Good morning lovely ladies. Pour yourselves a nice cup/glass of something as I have a lot of things to show you.
My postcard for today comes from Russia:
It is an art deco painting by Luis Icart (1880-1950). He was born in Toulouse, France and he became an accomplished illustrator, graphic artist and painter. According to Wikipedia:
Icart participated in the First World War as a fighter pilot. During this time he made countless sketches and etchings with patriotic themes. On his return, he made prints of his work, mostly using aquatint and drypoint etching. Because of the great demand, he often published two versions, one for the European and another for the American market.
In the late 1920s, Icart was very successful both artistically and financially with his publications and his work for large fashion and design studios. The popularity of his etchings peaked in the Art Deco era. Icart depicted life in Paris and New York in the 1920s and 1930s in his own style of painting. Success in 1930 enabled him to buy a magnificent house on the Montmartre hill in the north of Paris. In 1932 Icart showed in the New York Metropolitan Galleries a collection of paintings entitled Les Visions Blanches, which received little attention however, because he did not personally accompany the exhibition.
After the German western campaign, Icart turned to more serious issues. With L’Exode, he created a series of works that document the horrors of the occupation of France in World War II from 1940 onwards. During this time, Icart had to flee Paris and leave behind some of these works, which were only rediscovered in the attic of a Paris art academy together with some of his earlier works in the 1970s.
Icart died in his Parisian house in 1950.
But you ladies will be most interested to know that he often painted women with cats.
Here are the stamps:
The stamps were released to celebrate 100th anniversary of the Russian (Soviet) foreign intelligence.
It wasn't easy to figure out the names of these obviously important women. But I found out the lady on the left was called Africa de las Heras, and she was Spanish!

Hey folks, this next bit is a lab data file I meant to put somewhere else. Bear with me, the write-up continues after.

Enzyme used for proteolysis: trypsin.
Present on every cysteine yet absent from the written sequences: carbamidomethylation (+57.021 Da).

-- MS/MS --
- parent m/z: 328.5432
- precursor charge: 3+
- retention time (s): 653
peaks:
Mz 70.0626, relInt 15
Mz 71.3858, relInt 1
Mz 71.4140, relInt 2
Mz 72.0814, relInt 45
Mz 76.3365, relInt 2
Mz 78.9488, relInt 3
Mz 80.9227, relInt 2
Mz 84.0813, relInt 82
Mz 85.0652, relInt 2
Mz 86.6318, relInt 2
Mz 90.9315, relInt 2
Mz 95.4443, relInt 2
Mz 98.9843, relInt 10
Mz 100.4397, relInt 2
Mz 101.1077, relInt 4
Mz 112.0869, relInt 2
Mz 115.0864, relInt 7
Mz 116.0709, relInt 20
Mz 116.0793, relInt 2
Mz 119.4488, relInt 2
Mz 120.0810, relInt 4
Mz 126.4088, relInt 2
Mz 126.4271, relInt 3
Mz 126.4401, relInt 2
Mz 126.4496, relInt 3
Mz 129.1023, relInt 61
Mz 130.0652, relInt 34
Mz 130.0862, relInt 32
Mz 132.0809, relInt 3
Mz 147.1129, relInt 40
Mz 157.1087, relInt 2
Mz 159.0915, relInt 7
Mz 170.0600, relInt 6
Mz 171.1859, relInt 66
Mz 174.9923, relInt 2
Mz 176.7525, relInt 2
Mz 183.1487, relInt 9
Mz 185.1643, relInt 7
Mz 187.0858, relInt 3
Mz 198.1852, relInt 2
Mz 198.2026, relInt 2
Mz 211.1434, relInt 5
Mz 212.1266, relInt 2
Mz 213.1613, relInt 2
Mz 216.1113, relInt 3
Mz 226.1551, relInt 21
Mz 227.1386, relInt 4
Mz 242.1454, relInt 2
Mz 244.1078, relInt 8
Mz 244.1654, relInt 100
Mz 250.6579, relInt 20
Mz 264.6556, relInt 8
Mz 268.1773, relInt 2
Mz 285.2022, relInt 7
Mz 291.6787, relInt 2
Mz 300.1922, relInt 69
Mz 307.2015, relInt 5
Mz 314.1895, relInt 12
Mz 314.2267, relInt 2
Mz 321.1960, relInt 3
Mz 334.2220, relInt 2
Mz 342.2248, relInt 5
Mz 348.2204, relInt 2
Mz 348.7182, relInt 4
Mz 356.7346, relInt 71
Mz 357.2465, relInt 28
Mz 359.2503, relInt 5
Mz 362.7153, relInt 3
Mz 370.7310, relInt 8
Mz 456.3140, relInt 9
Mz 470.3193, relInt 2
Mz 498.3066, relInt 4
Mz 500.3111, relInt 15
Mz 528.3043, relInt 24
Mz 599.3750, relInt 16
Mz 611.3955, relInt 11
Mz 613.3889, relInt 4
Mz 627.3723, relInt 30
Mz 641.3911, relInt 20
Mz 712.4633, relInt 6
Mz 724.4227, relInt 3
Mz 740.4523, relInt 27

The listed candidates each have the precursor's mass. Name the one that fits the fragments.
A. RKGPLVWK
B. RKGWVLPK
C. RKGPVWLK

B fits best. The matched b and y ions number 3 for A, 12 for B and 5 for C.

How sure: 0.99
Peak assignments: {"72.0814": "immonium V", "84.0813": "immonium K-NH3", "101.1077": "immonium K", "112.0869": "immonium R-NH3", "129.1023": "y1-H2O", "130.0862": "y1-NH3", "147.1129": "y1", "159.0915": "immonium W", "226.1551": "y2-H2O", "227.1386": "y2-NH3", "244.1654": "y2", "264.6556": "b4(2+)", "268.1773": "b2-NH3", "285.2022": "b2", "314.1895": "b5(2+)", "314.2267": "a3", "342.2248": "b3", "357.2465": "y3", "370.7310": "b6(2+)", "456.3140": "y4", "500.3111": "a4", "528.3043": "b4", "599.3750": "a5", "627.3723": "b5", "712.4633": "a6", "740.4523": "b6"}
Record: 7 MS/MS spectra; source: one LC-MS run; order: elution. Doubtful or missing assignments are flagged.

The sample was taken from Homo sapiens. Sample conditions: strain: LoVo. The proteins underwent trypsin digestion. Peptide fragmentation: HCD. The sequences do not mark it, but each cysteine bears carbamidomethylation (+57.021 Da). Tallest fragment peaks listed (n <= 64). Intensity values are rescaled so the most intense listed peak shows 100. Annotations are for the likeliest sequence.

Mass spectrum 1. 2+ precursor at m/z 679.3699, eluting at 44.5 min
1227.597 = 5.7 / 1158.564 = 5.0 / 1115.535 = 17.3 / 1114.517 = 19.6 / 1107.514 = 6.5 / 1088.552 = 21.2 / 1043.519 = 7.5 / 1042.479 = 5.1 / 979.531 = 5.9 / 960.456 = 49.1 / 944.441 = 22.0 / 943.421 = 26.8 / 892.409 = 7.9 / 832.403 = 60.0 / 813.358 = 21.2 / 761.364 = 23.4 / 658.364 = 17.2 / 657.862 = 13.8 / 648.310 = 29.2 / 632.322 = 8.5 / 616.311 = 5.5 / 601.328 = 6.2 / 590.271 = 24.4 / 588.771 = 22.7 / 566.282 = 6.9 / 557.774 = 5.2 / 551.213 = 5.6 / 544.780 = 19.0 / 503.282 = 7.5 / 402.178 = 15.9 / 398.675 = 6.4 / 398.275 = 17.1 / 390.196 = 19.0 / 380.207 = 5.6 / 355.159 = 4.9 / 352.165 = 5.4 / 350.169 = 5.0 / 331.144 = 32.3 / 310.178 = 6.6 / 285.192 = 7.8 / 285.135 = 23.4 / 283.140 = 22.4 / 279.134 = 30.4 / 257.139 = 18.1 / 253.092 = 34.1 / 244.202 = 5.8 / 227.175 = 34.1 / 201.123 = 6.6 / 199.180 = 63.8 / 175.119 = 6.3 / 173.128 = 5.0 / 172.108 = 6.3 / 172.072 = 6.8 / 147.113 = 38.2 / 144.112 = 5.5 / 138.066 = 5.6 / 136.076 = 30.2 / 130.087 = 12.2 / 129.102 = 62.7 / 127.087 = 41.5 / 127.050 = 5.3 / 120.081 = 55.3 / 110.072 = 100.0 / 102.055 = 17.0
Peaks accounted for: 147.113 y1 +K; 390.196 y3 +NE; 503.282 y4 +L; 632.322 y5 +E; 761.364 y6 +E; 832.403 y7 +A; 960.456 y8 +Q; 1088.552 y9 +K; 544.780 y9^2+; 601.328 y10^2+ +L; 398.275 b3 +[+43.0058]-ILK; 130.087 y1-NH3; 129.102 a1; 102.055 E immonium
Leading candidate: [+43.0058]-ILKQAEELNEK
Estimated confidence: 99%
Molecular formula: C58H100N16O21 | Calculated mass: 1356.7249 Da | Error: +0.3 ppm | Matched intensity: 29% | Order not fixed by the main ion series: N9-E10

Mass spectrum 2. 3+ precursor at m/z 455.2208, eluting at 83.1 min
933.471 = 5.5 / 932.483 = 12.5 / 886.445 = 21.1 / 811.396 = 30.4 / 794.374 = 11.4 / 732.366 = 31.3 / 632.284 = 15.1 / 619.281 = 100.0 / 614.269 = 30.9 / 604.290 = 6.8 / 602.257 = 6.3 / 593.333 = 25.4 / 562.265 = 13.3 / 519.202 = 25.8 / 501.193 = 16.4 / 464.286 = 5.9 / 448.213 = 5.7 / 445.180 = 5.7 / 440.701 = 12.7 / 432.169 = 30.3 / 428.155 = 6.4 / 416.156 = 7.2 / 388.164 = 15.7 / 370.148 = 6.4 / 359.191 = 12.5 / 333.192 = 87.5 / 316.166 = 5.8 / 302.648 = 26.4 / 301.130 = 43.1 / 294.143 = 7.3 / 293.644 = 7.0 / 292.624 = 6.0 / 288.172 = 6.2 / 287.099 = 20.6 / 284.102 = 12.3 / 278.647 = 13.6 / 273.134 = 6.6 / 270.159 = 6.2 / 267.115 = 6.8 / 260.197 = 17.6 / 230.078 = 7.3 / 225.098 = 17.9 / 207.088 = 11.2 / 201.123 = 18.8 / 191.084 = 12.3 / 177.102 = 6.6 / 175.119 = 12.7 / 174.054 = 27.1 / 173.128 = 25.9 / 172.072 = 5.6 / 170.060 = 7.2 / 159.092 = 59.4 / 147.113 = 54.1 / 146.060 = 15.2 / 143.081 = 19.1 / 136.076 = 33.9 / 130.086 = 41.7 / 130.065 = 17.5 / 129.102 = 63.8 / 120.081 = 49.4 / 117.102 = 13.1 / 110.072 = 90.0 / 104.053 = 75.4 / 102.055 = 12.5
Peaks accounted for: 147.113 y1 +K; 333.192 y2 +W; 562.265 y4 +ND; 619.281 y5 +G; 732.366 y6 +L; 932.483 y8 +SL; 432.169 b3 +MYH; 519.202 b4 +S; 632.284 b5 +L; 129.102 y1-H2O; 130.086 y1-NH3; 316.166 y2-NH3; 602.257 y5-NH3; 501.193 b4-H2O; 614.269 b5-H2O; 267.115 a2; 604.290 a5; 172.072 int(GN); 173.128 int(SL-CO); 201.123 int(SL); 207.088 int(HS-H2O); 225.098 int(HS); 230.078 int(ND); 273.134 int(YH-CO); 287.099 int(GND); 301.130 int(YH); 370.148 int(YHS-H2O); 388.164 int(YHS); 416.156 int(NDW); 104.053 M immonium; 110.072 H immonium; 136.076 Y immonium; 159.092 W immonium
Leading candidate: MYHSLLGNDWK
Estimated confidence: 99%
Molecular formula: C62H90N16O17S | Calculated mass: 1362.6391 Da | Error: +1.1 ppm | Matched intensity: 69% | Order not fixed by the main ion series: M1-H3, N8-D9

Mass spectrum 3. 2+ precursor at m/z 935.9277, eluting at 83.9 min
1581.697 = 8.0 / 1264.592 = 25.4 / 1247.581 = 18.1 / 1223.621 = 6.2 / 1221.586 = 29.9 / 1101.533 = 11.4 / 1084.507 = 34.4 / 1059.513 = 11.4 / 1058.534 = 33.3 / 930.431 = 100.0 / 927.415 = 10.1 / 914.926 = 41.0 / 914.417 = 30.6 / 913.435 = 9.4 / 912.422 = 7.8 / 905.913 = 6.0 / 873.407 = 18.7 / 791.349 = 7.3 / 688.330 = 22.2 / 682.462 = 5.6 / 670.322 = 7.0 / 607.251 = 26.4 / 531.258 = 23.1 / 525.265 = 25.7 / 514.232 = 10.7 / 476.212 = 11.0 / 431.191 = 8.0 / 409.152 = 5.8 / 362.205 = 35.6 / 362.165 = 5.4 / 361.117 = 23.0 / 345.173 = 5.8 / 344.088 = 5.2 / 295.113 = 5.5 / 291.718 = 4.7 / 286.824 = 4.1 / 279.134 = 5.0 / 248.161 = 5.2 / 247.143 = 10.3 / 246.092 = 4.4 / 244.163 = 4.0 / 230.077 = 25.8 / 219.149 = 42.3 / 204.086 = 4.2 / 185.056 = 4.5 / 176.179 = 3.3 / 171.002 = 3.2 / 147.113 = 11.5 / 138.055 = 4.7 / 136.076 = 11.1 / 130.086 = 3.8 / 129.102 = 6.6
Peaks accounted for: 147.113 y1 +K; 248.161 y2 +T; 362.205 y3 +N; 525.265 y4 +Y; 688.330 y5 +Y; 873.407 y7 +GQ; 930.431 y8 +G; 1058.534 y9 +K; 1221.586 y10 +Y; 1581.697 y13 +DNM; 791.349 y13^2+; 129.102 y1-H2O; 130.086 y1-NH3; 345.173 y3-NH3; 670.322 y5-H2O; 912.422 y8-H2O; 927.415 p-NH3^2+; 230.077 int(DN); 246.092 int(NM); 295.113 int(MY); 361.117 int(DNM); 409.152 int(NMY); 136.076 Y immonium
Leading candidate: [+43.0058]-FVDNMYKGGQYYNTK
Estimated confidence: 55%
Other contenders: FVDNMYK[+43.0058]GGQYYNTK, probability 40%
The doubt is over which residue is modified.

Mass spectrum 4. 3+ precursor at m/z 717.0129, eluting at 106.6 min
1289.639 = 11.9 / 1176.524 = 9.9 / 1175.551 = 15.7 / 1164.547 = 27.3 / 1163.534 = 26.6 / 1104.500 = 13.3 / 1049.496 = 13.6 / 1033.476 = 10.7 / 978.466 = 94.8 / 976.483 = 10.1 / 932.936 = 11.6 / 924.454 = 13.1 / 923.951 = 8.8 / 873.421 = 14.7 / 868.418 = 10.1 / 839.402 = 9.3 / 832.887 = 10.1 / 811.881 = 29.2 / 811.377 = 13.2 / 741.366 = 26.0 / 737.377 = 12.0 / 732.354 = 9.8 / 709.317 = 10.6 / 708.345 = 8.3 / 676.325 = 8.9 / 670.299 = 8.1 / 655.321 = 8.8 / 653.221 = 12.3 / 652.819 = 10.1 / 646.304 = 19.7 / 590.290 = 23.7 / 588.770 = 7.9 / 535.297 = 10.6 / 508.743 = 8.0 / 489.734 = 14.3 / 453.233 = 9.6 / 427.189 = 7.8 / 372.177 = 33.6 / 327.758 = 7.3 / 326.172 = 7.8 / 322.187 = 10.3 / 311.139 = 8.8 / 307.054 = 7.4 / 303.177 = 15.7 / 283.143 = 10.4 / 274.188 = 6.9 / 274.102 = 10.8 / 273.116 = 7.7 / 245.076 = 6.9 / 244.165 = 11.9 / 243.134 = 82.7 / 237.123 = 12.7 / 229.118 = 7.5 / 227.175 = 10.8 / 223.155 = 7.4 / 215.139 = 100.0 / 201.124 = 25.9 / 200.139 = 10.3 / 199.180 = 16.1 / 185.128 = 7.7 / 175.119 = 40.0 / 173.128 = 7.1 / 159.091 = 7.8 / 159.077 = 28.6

As you know, I love to read about women who have had interesting lives, irrespective whether I agree with their lifestyle, beliefs or politics. Here is a woman who obviously strongly believed in what she was doing and did it well by all accounts. Have a read if you are interested (or skip).
Africa de las
Heras Gavilán was born in
Ceuta on April 27, 1909. She came from a wealthy family. As a child, they
moved to Madrid and Africa began studying at a nuns' college.
In 1930, when Africa was 21 years old, her
father died in Jaca, he was a military man and was shot when containing a
That same year, she appears as a militant and
actively participating in the Communist Party of Spain. Later she participated
in the October 1934 Revolution in Asturias, where she met Santiago Carrillo, two years later she entered the
Catalan Unified Socialist Youth and a year later she directed one of the
citizen patrols of Barcelona, where she carried out various clandestine actions.
Later she married the prisoner Luis García Lago,
a former banker and communist activist, whom she was going to visit in jail. That
same year she returned to Ceuta for the last time to warn her uncle, who was
the mayor of the city, of the danger he was running.
In 1937 she was recruited by NKVD agents in Spain and sent to Moscow to train.
The person in charge of
introducing her into the espionage was Caridad Mercader (mother of Trotski's
murderer, Ramón Mercader).
After training, she went to Norway to fulfill
her first mission: infiltrate Trotsky's team ,
become his secretary and travel with them to Mexico.
There she dedicated herself to passing
information to the NKVD, helping Ramón Mercader organize the assassination of
Trotsky by order of Stalin
She left Mexico hidden in
the hold of a ship and in 1941 arrived in the USSR, where she studied nursing
and radiotelegraphy. Later, she was appointed head of radio
broadcasting. In 1942 she was sent to the Los Vencedores guerrilla
She parachuted into the Ukraine to intercept communications and send
erroneous messages to the Germans.
In 1944, after two years of guerrillas, she
returned to Moscow, where in the KGB she received new training in espionage.
At the end of the Second World War she began her
work as a KGB agent, using the nickname "Patria” (Homeland).
In 1946 she moved to Paris under the name of María